Plasma Astrophysics and Cosmology

Isaac Asimov's "Nightfall" tells the story of a civilization on a planet with six suns, where night comes only once every 2,049 years. Scholars of that world have uncovered traces of at least nine previous cultures, all of which reached a height comparable to their own and then vanished suddenly.

Because of their viewing handicap, those scientists' cosmology is faulty. At their most creative, they can only imagine that their universe consists of perhaps a few dozen "stars"—mysterious lights that eccentric cultists are forever talking about. When night does fall and myriad stars shine forth, their cosmology, and indeed the philosophical basis of their society, crumbles.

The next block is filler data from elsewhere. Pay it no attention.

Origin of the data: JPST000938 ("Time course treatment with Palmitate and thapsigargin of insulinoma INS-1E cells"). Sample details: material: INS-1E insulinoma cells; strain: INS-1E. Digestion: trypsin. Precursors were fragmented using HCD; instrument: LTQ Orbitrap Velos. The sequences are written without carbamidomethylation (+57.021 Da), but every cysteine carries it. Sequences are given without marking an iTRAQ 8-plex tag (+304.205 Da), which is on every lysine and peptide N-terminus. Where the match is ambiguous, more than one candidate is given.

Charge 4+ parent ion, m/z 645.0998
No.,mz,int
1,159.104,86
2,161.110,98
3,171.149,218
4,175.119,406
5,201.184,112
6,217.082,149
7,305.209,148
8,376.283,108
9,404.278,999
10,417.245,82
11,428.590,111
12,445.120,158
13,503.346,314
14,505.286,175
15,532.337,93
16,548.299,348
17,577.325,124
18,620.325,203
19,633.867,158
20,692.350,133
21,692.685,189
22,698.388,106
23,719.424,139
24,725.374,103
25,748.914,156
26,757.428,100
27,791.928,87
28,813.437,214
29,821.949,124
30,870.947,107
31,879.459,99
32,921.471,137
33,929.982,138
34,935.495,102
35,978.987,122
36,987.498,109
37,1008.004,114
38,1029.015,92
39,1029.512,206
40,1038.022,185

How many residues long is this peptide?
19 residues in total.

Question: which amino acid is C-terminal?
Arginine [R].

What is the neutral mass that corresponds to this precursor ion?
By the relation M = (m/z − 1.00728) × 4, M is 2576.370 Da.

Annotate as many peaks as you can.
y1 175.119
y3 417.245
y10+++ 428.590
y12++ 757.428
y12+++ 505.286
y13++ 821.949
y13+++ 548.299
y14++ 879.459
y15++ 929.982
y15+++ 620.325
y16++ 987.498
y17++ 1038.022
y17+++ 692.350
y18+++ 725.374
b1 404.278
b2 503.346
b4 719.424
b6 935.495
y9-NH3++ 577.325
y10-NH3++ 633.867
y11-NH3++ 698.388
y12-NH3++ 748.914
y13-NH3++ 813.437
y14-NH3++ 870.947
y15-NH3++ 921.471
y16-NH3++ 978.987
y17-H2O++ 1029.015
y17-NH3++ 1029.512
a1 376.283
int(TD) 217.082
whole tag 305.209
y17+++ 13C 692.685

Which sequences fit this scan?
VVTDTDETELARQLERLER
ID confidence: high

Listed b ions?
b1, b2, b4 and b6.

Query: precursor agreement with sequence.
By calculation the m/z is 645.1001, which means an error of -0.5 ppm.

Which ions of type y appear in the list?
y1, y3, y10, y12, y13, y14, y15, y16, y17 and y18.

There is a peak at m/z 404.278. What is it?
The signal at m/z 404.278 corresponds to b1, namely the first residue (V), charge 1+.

Until recently our own vie of the universe also was handicapped, limited to information derive from the narrow range of wavelengths that make up visible light. About the middle of this century our spectral window expanded to include infrared and radio radiation Then beginning in the 1960's, space research opened up the ultraviolet, X-ray, and gamma-ray regions of the spectrum as well. Today only very long-wavelength celestial radio waves remain unknown to us. They are blocked by the magnetosphere, a protective cocoon the envelops Earth.

Most of the radiation in the spectrum comes from plasma and much of it is in the form of 'synchrotron radiation'.

From the mind of Hannes Alfvén sprang forth the idea of a cosmology in the plasma universe based upon synchrotron radiation.

Further Reading